Wednesday, October 24, 2012

Welcome ICLWers

Welcome all new visitors and thanks for stopping by! I'll give you a recap of our TTC journey, the loss of our twin girls and life with our wonderful son, Carter. I'll warn you this will likely be long as I think this may be the first time I've written our story in detail.

My husband Ralph and I decided we wanted to try for a baby in 2008. After trying for about 8 months with no luck I knew something was wrong. I have always had irregular cycles and was charting my basal body temperature which was all over the place, with no discernible pattern. So I knew I likely wasn't ovulating.... which is sort of a key component in the whole baby making thing!

Even though we had only been trying for 8 months I convinced a doctor to do some further investigating. I think given my irregular cycles and no luck conceiving she knew something was up too. She referred me to an OB who reviewed my bloodwork and symptoms, and he diagnosed me with Polycystic Ovarian Syndrome (PCOS).

He told us that we likely wouldn't get pregnant on our own, but would need the help of medication. I took Clomid 50mg in June 2009 and got pregnant on the first cycle. We were ecstatic! About 6 weeks in I was having intense cramping and was worried something was wrong. After a visit to the Emergency Department and a subsequent ultrasound we found out we were pregnant with TWINS! Wow! At this time I was in my fourth year of Nursing School so we were really scrambling to figure out how this was going to work. We knew we would figure it out in time, it was just a big (welcomed) shock!

At around 14 weeks I started to feel frequent contractions. I didn't know what they were at first, but after some research (good ole dr. google) and talking with friends I figured out thats what they were. I knew this seemed a bit early to be having braxton hicks and found myself in the ER on numerous occasions due to their frequency and intensity. I was told every time I went that there's no way they could be contractions and I must just be feeling the babies moving. I was getting them ALL THE TIME! I'd say 4-6 an hour, every hour regardless of whether I was walking around or just sitting quietly. I drank TONS of water and rested as often as I could, but the contractions continued.

On November 20, 2009 I was 23 weeks 5 days pregnant and was at the theatre with family. The contractions continued, except this time there appeared to be a pattern, and I timed them at every 5 minutes for about half an hour. I had my husband pick me up to bring me to labour and delivery. I remember telling him on the way that I'm sure everything is fine as it had been every other time we'd been.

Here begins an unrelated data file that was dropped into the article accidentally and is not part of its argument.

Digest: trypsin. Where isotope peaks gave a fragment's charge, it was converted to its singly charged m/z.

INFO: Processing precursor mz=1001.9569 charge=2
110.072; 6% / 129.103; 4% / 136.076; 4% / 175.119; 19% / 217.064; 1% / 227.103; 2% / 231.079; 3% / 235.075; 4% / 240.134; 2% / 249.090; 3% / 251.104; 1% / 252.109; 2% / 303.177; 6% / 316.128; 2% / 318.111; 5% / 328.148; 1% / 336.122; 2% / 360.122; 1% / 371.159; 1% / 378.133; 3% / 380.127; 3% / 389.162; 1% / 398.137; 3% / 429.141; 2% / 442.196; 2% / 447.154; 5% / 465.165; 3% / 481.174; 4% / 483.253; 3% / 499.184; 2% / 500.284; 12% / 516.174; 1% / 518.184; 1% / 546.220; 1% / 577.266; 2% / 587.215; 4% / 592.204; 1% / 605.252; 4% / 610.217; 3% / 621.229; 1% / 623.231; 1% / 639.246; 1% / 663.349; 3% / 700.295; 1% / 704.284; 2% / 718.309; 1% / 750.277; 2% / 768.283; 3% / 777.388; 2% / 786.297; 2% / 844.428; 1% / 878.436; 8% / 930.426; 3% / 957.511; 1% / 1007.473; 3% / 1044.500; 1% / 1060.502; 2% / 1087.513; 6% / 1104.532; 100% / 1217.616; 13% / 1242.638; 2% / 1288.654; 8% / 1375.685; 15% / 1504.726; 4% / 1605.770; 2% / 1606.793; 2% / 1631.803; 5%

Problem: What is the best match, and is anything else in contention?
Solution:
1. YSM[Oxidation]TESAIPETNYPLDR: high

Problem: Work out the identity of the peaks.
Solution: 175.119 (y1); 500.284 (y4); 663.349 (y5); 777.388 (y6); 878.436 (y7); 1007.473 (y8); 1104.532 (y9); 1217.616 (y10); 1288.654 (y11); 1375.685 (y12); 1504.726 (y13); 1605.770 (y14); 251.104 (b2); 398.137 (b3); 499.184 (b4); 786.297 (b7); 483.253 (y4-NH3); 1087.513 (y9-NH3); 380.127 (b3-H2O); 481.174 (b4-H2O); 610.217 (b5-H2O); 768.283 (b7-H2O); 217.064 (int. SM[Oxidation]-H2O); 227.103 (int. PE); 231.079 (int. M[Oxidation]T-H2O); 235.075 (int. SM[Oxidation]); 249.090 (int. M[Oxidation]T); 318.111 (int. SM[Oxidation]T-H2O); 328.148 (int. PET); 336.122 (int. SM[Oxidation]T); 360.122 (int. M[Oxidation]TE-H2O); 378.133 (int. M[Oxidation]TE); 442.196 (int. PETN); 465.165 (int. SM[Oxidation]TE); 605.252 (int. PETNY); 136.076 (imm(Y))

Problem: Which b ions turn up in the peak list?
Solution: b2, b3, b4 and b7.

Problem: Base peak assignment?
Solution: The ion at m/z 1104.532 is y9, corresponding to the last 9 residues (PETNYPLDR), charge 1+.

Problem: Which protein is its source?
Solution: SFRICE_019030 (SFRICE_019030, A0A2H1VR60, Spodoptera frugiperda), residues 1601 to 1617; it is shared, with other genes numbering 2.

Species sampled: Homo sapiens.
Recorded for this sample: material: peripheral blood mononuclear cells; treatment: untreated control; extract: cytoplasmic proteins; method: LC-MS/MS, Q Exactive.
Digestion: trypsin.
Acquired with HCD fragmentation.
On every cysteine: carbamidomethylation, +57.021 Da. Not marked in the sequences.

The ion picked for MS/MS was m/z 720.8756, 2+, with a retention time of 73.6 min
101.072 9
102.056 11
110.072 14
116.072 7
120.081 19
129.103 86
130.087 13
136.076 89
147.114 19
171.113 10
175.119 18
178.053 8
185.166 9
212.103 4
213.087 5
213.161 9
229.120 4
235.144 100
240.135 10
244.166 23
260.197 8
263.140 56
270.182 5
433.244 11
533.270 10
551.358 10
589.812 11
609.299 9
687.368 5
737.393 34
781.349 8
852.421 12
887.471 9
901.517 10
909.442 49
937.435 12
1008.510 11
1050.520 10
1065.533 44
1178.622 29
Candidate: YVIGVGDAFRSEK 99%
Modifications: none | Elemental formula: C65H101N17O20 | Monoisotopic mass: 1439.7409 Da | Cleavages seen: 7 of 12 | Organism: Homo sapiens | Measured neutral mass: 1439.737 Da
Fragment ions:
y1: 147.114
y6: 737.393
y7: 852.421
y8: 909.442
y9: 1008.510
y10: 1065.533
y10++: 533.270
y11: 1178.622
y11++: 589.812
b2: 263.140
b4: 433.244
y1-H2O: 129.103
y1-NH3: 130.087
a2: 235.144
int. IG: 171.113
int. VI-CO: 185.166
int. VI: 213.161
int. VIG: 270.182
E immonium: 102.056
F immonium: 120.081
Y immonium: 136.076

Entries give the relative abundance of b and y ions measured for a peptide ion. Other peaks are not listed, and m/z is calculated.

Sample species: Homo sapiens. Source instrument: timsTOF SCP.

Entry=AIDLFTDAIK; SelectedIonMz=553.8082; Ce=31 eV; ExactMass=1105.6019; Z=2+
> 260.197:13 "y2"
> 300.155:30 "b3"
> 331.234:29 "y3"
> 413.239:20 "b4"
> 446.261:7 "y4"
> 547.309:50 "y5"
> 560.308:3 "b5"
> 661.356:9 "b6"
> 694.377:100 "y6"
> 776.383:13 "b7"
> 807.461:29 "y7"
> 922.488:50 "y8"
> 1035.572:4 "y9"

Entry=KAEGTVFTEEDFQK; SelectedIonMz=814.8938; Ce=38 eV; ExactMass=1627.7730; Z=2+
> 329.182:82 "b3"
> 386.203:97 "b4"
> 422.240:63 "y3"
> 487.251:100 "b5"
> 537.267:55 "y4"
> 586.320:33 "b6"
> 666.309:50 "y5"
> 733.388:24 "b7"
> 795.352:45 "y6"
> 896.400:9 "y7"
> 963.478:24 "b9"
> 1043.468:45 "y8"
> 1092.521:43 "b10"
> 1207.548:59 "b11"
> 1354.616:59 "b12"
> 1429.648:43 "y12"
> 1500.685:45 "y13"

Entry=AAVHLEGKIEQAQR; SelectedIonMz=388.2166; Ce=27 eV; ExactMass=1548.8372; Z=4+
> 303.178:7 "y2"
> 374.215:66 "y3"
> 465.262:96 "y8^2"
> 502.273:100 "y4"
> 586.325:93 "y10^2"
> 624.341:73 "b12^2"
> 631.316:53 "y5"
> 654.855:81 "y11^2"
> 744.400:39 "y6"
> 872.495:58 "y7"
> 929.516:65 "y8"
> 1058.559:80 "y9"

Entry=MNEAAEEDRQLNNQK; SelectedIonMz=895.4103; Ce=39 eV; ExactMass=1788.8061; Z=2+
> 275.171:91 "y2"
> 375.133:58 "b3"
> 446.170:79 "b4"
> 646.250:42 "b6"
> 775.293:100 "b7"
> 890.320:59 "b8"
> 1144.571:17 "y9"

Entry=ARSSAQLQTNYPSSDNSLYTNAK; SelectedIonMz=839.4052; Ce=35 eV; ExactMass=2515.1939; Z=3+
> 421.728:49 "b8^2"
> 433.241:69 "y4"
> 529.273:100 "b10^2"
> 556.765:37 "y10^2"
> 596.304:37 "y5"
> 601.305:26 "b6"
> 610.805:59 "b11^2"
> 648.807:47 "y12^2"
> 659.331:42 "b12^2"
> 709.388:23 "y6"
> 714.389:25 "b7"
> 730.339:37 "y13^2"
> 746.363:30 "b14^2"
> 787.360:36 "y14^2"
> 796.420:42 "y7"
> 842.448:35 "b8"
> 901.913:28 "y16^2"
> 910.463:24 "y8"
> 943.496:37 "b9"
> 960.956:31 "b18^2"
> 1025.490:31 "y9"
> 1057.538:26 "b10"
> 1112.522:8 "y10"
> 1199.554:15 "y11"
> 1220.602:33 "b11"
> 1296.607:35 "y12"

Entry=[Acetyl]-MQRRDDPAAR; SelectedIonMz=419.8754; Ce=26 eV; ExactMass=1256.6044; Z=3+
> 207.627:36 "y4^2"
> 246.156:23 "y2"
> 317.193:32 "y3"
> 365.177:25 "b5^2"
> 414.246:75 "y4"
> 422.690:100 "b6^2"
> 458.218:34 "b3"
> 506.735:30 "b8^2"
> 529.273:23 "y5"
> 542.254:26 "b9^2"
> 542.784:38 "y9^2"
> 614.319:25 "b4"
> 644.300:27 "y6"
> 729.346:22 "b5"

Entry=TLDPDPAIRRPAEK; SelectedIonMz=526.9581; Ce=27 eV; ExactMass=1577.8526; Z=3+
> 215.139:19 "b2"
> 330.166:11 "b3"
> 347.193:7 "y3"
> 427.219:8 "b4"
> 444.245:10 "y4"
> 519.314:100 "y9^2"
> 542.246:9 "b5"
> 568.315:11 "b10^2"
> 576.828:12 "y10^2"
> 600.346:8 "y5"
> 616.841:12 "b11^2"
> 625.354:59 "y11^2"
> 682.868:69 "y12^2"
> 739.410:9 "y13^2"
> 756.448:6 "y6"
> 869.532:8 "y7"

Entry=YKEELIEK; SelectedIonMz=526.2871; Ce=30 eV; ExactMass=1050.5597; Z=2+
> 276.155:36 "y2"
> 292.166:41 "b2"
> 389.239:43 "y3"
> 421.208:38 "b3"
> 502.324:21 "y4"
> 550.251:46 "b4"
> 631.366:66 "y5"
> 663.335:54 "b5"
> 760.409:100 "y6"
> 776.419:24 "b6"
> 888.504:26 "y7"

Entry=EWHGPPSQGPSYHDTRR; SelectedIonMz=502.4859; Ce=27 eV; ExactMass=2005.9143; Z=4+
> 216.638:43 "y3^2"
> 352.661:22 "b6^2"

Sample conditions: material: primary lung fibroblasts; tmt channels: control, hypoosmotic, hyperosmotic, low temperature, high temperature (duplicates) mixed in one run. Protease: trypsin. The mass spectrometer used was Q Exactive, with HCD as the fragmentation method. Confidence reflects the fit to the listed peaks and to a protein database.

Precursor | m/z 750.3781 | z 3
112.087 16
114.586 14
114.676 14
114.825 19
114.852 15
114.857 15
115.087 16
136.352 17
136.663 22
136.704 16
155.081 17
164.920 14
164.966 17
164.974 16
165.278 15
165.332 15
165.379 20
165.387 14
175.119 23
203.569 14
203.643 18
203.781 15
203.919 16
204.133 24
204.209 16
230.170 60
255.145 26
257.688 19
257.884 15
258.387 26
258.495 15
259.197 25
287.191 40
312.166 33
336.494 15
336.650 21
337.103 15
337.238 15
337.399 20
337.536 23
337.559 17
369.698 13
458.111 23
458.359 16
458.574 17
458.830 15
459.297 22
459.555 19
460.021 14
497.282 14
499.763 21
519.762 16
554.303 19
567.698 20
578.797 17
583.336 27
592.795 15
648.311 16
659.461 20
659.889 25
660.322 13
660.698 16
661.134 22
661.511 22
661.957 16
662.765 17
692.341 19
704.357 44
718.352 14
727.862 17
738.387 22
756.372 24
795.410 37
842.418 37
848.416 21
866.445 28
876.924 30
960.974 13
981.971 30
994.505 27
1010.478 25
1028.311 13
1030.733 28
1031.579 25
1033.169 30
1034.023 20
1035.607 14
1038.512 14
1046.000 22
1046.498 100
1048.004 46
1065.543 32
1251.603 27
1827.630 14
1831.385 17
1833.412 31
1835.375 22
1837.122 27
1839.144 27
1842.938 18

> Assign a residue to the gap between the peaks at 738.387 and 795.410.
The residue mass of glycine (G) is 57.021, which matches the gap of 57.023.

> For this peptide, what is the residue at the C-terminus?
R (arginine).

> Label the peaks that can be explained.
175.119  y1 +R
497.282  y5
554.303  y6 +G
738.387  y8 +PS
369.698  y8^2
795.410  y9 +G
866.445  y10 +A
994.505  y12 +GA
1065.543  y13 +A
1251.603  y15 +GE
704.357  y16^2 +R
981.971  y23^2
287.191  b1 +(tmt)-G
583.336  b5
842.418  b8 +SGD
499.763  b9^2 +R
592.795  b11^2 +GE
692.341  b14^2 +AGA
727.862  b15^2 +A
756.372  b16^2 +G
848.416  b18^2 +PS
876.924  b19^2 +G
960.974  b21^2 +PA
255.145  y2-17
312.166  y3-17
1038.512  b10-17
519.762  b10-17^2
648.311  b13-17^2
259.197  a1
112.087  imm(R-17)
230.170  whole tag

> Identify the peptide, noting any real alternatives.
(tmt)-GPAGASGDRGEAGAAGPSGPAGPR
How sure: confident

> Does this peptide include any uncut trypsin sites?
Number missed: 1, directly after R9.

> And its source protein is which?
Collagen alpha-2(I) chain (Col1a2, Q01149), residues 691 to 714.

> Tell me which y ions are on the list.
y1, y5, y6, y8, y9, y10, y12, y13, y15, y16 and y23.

I was hooked up to the monitor and the nurse noted that the contractions were every 2 minutes. She looked concerned, initiated an IV and called the doctor immediately. Things get sort of fuzzy from here, but the doctor seemed to appear within minutes. He checked me and told us that I was 2.5cm dilated with the amniotic sac bulging. We were told that I needed to be airlifted to Vancouver ASAP and placed on bedrest until the babies were born.

Ralph and I were transported by helicopter to Vancouver within a couple of hours. Initially I was given a nitro patch, as this was the new protocol for my situation. It was supposed to slow down the contractions, but it had no effect on me whatsoever! I talked to the OB there about magnesium sulphate as I had researched this in the past. He stated that it has become a last resort in the past couple of years, and they are trying to phase it out for preterm labour. However, he felt that it was the only thing that was going to slow down my contractions at this point.

Finally, the contractions were slowing down even stopping for a short period of time. I remember telling one of my nurses that everything was blurry and I felt extremely hot. She said the Magnesium can cause blurred vision and not to be concerned. When she came into see me next time I told her my eyesight was so bad I couldn't even look at her straight. This time she could tell something was seriously wrong as she checked the reflexes in my legs. I had no reflexes in my left leg! At this time I'm starting to get even more worried. I must note that the babies were doing very well through all of this! The nurse returned to my room with an order from the doctor to discontinue the Magnesium as it was obviously reaching toxic levels.